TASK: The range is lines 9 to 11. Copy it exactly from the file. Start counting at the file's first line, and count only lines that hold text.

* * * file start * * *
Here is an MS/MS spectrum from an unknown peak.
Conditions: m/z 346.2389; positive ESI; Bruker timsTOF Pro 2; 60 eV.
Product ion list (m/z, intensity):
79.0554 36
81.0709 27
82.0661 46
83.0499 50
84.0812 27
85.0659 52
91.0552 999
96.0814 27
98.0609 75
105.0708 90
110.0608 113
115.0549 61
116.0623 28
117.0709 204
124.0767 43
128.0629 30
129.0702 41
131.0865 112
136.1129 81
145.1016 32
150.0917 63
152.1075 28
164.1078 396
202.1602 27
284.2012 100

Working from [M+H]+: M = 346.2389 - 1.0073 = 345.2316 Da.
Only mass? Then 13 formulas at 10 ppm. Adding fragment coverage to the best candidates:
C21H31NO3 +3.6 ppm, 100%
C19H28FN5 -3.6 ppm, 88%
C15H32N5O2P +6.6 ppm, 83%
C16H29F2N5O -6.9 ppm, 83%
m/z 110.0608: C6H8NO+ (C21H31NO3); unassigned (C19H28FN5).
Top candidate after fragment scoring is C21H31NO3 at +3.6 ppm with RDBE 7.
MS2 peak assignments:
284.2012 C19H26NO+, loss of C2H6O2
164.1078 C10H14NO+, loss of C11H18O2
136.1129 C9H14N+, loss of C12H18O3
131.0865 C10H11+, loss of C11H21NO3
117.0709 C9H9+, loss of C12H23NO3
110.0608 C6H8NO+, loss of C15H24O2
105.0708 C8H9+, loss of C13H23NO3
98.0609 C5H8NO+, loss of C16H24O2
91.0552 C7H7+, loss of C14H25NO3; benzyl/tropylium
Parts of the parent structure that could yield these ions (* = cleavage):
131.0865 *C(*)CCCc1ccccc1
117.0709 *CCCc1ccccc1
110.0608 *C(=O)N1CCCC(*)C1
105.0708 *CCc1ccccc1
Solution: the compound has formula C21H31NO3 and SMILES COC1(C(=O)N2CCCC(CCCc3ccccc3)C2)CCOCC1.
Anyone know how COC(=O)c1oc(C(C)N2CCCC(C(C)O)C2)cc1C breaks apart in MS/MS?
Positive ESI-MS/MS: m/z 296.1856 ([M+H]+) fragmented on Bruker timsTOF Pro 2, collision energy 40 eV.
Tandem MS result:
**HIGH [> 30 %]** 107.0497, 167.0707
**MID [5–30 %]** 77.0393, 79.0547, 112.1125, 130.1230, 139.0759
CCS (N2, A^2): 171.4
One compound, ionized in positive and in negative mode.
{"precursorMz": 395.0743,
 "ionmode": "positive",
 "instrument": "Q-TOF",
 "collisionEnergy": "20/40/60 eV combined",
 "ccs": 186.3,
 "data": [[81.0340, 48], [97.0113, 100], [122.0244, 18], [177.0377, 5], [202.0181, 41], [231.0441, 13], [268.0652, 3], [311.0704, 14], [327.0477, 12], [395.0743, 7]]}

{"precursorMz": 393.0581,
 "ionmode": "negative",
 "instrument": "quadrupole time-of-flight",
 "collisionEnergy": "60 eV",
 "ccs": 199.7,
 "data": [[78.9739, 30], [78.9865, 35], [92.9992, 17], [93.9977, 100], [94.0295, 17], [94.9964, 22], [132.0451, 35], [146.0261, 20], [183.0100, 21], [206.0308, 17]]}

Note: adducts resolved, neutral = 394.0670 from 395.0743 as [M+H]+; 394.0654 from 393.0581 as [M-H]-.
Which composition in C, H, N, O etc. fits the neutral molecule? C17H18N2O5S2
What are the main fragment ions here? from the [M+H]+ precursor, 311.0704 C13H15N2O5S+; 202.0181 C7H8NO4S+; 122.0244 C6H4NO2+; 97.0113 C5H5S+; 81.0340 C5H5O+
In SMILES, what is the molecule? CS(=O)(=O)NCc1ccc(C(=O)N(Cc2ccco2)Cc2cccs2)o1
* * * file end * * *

85.0659 52
91.0552 999
96.0814 27